It is also noteworthy that the rapporteurs from the European institutions each represent a different, key EU institution. The rapporteur for Topic 1, Dr. Clemens Ladenburger, is employed in the Legal Service of the European Commission, and the rapporteur for the second topic, Dr. Marion Simm, works for the Legal Service of the Council of the European Union. When he consented to write the report, Mr. Ezio Perillo, who serves as rapporteur for Topic 3, was Director of the Directorate for Legislative Affairs of the European Parliament. As of 6 October 2011, he is serving as a Judge of the European Union Civil Service Tribunal.
The national rapporteurs were selected by each national FIDE member organisation. Of the 28 FIDE members, the following number of reports were submitted by the publication deadline: Topic 1 – 21 reports, Topic 2 – 21 reports and Topic 3 – 18 reports.
The reports will serve as the basis for the work of the working groups, lead by:
Topic 1 – Jean-Marc Sauvé, Vice-president of the Council of State and President of the French Institute of Administrative Sciences; Jean-Paul Costa, former President of the European Court of Human Rights and President of the René Cassin International Institute of Human Rights; Professor Juliane Kokott, Advocate General of the Court of Justice of the European Union; Professor Allan Rosas, Judge of the Court of Justice of the European Union.
Topic 2 – Professor Koen Lenaerts, Judge of the Court of Justice of the European Union; Miro Prek, Judge of the General Court of the European Union; Professor Giorgio Monti from the European University Institute; Associate Professor Anita Rønne from the University of Copenhagen.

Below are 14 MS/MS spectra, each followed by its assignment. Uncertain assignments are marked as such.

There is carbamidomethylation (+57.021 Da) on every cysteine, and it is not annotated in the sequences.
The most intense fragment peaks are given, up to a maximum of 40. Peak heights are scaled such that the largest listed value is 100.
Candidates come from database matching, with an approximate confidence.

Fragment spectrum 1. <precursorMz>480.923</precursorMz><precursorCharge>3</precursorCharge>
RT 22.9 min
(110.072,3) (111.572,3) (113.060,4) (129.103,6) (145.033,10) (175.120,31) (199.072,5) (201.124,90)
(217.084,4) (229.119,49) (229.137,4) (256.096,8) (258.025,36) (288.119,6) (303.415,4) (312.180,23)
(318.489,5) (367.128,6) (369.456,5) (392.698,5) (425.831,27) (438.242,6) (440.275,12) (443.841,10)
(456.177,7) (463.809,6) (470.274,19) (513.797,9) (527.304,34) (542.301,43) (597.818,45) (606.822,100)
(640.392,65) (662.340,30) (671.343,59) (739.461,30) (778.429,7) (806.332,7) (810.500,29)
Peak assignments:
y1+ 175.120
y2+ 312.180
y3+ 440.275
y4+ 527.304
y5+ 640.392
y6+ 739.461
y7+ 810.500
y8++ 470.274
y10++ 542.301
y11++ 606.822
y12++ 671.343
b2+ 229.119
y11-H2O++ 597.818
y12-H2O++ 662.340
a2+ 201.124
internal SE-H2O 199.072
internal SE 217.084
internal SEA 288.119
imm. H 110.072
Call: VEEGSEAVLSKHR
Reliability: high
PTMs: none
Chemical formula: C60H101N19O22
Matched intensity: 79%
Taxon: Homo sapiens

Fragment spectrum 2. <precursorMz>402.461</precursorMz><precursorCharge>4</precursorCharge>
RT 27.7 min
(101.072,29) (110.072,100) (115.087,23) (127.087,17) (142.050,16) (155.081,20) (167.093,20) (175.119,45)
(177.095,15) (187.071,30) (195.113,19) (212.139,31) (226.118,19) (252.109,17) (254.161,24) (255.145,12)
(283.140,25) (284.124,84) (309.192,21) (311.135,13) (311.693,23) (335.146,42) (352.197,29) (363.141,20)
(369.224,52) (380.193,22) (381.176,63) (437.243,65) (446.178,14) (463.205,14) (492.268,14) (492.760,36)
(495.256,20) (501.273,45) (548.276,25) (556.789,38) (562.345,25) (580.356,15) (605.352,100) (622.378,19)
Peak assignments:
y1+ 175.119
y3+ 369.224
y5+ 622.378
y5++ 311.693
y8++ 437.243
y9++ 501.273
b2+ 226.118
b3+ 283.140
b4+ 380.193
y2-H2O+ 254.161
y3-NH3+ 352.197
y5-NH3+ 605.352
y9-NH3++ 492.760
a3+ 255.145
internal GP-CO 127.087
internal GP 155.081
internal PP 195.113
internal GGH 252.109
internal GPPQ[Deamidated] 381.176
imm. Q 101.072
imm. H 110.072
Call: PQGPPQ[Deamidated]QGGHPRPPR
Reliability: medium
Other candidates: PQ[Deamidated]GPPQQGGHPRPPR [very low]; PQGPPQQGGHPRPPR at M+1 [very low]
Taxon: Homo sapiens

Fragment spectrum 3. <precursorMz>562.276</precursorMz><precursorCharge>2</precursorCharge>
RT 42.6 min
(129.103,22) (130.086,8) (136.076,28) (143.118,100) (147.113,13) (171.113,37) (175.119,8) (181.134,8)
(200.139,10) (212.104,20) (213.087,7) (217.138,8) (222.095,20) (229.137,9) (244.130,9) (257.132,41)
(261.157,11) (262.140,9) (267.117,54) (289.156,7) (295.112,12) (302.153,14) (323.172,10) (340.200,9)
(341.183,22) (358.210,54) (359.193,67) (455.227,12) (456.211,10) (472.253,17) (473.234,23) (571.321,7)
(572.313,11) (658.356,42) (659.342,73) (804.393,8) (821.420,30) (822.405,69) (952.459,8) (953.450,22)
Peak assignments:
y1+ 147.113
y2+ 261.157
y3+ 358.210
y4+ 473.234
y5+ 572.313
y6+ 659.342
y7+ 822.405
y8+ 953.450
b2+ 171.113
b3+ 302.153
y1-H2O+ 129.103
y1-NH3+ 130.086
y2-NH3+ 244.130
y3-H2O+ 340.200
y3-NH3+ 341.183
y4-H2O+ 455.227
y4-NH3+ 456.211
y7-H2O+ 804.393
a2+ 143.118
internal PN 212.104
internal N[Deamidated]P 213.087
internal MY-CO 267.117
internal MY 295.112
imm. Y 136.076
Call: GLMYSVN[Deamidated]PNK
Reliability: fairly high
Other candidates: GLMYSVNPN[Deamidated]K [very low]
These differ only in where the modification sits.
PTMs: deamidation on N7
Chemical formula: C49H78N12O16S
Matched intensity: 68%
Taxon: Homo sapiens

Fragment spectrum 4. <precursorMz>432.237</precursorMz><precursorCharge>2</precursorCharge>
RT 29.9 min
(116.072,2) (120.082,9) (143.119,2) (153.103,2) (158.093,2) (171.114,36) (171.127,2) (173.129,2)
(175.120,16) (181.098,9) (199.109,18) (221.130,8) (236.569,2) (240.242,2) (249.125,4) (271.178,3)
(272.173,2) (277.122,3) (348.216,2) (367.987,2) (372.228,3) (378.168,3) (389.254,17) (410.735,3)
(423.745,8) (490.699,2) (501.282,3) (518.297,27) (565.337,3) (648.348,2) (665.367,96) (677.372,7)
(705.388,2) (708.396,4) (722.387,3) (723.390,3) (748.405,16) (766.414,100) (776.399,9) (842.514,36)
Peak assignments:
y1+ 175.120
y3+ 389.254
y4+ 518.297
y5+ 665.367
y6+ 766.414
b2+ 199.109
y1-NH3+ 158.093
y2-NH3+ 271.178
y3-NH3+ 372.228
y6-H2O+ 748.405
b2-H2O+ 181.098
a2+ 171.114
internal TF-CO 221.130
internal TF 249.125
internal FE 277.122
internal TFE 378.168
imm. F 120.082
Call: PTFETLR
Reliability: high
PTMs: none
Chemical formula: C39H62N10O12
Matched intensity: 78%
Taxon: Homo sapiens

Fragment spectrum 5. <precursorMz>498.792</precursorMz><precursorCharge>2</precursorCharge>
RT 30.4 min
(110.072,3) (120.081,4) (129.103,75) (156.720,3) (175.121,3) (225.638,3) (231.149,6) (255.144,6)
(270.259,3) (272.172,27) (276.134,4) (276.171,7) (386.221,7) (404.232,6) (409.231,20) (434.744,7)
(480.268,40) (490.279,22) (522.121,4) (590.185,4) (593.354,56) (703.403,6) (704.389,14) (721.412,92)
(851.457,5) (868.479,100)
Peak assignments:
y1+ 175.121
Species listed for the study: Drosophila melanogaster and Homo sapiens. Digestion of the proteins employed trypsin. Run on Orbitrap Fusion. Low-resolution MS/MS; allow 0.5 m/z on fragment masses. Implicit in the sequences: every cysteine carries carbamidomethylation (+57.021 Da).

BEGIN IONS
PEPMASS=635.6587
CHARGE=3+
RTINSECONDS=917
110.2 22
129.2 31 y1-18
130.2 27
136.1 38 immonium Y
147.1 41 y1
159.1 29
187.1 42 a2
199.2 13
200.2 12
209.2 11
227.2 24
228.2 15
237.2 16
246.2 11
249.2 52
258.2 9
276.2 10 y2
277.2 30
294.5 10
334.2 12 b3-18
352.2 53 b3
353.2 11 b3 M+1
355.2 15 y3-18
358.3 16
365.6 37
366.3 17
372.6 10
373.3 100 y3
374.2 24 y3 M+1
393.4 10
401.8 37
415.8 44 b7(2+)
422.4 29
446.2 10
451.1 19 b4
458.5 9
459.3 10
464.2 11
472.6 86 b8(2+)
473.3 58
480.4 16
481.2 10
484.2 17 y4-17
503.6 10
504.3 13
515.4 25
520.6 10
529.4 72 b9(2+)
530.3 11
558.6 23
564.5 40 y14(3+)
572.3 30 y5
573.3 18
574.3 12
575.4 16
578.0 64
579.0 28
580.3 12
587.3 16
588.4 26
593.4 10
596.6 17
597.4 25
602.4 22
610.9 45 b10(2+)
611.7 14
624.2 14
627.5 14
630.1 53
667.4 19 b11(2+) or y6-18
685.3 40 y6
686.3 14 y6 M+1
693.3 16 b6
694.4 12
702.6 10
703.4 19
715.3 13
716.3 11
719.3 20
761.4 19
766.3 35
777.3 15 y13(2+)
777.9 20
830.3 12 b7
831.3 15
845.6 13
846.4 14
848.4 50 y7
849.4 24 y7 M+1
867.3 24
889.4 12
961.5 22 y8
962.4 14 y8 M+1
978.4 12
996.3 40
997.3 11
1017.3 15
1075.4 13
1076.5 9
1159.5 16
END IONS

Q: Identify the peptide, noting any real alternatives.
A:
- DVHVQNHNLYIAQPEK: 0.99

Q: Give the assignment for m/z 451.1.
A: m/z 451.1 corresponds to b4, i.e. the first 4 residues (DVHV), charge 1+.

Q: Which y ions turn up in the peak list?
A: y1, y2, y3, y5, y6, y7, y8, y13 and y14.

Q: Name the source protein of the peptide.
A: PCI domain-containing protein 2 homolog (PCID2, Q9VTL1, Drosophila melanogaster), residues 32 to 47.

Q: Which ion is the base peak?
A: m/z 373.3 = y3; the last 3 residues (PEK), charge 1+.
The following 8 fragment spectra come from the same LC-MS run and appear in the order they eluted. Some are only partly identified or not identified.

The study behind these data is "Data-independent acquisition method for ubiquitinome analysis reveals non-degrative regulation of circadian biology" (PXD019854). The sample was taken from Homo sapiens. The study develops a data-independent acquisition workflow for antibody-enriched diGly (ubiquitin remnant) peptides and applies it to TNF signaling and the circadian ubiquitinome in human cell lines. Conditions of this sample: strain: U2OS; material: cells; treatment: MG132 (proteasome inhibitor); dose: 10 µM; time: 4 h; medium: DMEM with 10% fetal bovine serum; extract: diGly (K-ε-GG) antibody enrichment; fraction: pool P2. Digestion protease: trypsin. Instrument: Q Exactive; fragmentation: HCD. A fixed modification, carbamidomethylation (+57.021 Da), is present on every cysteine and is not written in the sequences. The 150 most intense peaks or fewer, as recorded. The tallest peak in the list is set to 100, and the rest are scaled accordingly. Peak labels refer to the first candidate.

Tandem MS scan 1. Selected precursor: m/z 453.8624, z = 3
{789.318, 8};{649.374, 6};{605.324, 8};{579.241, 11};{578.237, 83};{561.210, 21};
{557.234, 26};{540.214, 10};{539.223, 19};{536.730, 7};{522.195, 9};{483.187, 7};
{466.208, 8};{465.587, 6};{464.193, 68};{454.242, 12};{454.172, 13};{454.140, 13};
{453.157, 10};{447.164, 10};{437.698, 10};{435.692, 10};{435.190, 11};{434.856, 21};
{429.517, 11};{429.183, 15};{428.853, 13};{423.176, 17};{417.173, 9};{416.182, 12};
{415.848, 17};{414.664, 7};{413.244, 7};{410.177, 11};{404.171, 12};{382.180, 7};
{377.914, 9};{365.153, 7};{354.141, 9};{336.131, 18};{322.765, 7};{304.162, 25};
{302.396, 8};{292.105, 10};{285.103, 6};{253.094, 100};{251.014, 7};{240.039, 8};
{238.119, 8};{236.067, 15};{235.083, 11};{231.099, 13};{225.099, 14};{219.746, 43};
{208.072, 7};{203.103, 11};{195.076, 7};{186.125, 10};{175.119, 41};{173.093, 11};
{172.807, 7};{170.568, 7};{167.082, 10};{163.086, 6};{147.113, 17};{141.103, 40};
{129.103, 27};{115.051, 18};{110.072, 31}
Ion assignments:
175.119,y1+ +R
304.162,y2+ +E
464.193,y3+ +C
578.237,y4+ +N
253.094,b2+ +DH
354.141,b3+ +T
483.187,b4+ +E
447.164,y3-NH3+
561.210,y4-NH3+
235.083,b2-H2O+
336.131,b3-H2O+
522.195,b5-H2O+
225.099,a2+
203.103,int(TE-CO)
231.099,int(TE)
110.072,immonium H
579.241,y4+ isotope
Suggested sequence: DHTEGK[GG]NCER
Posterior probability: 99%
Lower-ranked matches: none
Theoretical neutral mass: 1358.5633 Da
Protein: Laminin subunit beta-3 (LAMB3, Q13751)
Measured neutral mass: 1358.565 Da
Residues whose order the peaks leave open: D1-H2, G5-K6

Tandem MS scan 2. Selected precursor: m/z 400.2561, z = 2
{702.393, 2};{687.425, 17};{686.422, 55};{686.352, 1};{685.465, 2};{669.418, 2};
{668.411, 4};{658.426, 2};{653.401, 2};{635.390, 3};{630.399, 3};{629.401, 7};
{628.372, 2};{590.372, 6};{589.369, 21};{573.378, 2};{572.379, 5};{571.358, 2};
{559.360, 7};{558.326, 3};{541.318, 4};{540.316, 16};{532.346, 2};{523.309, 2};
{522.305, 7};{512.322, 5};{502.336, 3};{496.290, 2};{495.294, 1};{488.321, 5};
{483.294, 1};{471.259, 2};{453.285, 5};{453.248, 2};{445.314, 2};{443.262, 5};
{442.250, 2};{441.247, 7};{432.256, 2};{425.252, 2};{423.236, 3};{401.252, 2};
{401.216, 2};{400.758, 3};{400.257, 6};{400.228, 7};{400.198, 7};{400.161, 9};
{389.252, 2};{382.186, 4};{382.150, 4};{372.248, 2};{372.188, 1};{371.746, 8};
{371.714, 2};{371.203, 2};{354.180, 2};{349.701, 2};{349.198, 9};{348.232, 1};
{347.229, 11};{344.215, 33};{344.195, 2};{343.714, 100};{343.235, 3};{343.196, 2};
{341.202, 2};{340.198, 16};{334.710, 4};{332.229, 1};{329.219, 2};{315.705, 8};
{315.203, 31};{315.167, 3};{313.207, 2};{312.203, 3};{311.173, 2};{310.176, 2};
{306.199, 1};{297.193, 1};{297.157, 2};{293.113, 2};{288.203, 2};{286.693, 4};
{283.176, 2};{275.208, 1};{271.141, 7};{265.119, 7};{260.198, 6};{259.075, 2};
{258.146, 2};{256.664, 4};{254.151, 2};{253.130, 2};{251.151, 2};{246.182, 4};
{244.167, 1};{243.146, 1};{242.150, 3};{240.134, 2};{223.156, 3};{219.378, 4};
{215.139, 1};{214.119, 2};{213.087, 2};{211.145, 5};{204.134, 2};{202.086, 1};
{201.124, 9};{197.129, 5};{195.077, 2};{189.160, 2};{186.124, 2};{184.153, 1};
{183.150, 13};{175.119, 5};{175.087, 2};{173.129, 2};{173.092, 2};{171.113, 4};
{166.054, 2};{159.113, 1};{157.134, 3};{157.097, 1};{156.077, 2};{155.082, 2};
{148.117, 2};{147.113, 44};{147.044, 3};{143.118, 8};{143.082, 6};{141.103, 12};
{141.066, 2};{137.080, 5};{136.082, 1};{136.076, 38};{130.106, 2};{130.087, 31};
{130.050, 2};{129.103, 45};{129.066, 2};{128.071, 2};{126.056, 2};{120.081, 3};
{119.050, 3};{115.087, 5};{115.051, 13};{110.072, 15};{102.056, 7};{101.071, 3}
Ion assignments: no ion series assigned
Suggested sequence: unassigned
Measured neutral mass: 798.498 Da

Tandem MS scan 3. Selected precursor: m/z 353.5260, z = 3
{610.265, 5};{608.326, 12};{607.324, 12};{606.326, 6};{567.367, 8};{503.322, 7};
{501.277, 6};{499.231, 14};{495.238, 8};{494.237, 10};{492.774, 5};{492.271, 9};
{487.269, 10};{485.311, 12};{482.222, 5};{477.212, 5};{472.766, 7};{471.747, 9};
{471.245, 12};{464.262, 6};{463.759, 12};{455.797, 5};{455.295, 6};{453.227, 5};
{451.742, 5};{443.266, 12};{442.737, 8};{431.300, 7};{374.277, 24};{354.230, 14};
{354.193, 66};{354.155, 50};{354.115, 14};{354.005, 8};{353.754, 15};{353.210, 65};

Topic 3 – Professor Dr. Andreas Voßkuhle, President of the German Constitutional Court; Hans G. Nilsson, General Secretariat of the Council of the European Union; Professor Jacques Ziller, University of Pavia; Heili Sepp, Leading State Prosecutor, Office of the Prosecutor General of Estonia.
In deviation from the traditional FIDE Congress format, short pre-registered key-note presentations are planned during the Working Group sessions for Topic 1 by European Ombudsman Nikiforos Diamandouros and Paul Nemitz, Director, Fundamental Rights and Union Citizenship from the Directorate General Justice of the European Commission. Attorney Carri Ginter, Associate Professor of European Law at the University of Tartu, will make a presentation on Topic 2.